One hundred years of memories and farm ownership were celebrated earlier this month.
The Kupe Farm, located 10 kilometres northeast of Stratford, has been owned by the Jackson family for the past century.
The farm is currently owned by Murray Jackson. Murray says he invited friends, family and old neighbours to the farm to celebrate the centenary.
"We had over 100 people turn up on the day. We held a family church service, a farm quiz and took the guests on tours of the farm. It was a lovely day. My wife Kay and I thoroughly enjoyed it."
He says planning for the celebration started in 2019.
"Back in 2019 Kay put on a surprise birthday party for me at Te Popo Gardens. We invited my uncle John and other members of my family. I quite like spending time with uncle John.
"Him and I started talking about the farm and realised it was coming up to 100 years of the family owning it. He said 'we have to organise a centennial event to celebrate'. My sister Anne McLeod helped a lot with the planning side. It was a whole family effort."
The farm was purchased by members of the Jackson family in 1921.
"My grandfather William and his twin brother Raymond fought in the first world war. At that time the family had sold their farm in Featherston. The twin brothers still wanted a farm so they travelled to Kihikihi in Waikato. They decided they didn't like the land there so they kept travelling until they reached Stratford."
At the time the farm in Te Popo was owned by the Mackey family. The Mackey family built a house on the farm made from native timber in 1904.
"Over the years I have maintained, repaired, painted, and modified the house."
The brothers met an agent who took them out to the farm in Te Popo. William and Raymond purchased the farm with a no-interest loan for surviving World War I.
"The brothers were single at the time and lived in a little whare with two bunks, a fireplace and a tin chimney. Livestock on the farm consisted of 45 dairy cows, 513 ewes, 300 lambs, some rams, three horses, and three dogs. After a while they moved into the house."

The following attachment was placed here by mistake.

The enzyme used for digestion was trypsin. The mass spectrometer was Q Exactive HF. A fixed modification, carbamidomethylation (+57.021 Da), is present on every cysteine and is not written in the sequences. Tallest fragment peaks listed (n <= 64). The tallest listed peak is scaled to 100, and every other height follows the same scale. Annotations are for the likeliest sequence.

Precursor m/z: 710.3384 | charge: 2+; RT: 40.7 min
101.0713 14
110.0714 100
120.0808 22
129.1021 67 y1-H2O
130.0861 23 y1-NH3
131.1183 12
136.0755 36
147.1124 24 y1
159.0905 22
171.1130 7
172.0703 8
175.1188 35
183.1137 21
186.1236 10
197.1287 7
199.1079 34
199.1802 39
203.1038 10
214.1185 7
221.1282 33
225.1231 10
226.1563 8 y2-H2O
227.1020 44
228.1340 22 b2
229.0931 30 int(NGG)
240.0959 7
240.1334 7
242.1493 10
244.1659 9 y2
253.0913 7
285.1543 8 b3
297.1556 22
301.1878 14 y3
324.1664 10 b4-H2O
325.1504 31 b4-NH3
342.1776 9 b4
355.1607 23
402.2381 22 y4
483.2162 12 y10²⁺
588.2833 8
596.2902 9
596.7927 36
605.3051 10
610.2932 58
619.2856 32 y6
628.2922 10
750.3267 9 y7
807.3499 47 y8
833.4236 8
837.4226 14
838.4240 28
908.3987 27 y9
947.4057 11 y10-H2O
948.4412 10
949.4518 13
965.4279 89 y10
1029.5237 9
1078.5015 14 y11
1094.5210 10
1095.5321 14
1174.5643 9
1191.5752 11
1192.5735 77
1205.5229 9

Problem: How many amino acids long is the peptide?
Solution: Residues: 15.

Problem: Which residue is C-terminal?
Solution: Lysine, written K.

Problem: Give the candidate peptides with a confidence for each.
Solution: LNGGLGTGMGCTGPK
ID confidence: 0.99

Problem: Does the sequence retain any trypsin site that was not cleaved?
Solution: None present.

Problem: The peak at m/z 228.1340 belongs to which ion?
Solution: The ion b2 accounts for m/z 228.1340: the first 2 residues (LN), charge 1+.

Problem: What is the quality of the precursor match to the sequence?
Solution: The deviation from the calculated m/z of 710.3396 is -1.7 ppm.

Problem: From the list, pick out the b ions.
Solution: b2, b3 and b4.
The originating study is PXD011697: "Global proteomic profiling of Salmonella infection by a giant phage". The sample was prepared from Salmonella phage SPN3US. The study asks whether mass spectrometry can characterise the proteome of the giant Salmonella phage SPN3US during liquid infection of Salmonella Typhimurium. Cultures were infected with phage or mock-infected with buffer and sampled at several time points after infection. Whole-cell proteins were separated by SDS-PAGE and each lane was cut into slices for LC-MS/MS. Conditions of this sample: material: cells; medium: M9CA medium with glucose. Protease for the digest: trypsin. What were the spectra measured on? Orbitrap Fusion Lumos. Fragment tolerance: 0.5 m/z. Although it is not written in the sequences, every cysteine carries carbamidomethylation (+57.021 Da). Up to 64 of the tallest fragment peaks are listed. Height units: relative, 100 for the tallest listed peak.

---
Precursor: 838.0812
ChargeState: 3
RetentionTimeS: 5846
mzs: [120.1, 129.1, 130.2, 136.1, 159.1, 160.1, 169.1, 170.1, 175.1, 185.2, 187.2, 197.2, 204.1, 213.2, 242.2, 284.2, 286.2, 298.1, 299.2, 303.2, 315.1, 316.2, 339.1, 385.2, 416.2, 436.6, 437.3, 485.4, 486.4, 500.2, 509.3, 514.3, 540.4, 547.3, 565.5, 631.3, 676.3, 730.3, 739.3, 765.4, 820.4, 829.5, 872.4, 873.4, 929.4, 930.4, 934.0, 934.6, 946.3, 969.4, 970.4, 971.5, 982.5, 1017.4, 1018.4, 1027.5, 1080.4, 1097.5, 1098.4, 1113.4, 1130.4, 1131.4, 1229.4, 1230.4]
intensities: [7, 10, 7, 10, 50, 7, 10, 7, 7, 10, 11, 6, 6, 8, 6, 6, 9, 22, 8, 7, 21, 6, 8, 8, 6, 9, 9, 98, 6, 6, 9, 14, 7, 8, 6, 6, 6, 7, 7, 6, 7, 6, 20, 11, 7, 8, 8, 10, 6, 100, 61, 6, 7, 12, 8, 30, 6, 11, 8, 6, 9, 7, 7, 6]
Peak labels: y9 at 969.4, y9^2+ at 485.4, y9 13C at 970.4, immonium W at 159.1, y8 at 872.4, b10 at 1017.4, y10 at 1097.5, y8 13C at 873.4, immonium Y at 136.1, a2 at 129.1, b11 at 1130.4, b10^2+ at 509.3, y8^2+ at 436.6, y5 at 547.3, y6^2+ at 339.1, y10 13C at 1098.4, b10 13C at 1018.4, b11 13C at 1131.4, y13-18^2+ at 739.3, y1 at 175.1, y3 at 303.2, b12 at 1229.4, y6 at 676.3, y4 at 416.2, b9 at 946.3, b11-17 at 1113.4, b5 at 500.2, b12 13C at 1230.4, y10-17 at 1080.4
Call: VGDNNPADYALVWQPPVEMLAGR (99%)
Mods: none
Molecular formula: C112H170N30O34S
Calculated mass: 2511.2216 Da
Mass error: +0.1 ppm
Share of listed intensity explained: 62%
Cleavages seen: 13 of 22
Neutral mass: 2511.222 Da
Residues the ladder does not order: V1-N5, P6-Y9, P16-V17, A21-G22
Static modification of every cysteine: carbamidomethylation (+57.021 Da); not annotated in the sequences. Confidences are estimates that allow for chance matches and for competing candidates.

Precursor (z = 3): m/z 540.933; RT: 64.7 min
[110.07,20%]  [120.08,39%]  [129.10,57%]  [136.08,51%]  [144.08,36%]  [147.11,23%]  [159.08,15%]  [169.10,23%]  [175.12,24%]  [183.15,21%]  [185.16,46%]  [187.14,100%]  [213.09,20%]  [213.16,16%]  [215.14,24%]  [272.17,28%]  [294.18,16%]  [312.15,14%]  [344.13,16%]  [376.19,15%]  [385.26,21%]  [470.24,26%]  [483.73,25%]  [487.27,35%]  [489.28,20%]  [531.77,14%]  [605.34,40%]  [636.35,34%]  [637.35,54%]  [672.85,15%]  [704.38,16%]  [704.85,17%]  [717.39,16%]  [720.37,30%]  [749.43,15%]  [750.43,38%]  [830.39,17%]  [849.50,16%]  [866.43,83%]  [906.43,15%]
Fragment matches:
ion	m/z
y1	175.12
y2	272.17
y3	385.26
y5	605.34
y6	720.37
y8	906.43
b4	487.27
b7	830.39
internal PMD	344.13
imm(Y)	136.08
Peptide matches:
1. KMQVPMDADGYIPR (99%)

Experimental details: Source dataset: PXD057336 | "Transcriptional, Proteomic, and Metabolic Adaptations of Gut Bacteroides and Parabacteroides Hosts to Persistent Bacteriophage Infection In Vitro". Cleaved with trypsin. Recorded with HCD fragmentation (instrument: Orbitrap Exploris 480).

After the brothers had taken possession of the farm, Raymond married Mary Robinson from Masterton and William married Ella Guppy who lived in Wharehuia.
"Ella then gave birth to Alan, my father. They had five other children called Esme, Marion, Evelyn, Vera and lastly, my uncle John. Raymond and Mary moved to Pohukura and purchased their own farm."
Alan and John purchased the farm off their father William, running the farm under the name 'Jackson Brothers'.
"After a while my uncle John purchased his own farm in Otorohanga. The Kupe Farm was then solely owned by my father."
When Murray was 16 he left Stratford High School to help his father on the farm.
"I worked there for some time before purchasing the farm off my father. Now the farm has 270 cattle, 3000 sheep, a few dogs, and a 40 hectare pine block."
He says the family has many fond memories at the farm.
"Most of my cousins stayed on the farm during the school holidays. There are a lot of treasured memories. When I was younger my neighbour took me to a Federated Farmers meeting in Wharehuia. I remember talking to a person named Llyod Hosking who could remember my grandfather Will and his twin brother Raymond."
The centennial celebration took place in the farm's woolshed.
"It's quite a historic building. It's been there since William and Raymond purchased the farm. A lot of people like the rustic look of the building."
Murray says he believes the woolshed was the first in the district originally designed as a blade shearing shed.
"Neighbours also did their shearing there. Later on a lister engine and three stand shearing shed were installed. The names of people who sheared sheep in the woolshed are painted on the roof and walls."
Murray says the centennial celebration went well.
"Everyone really enjoyed the celebration and it was a great way to celebrate an amazing achievement."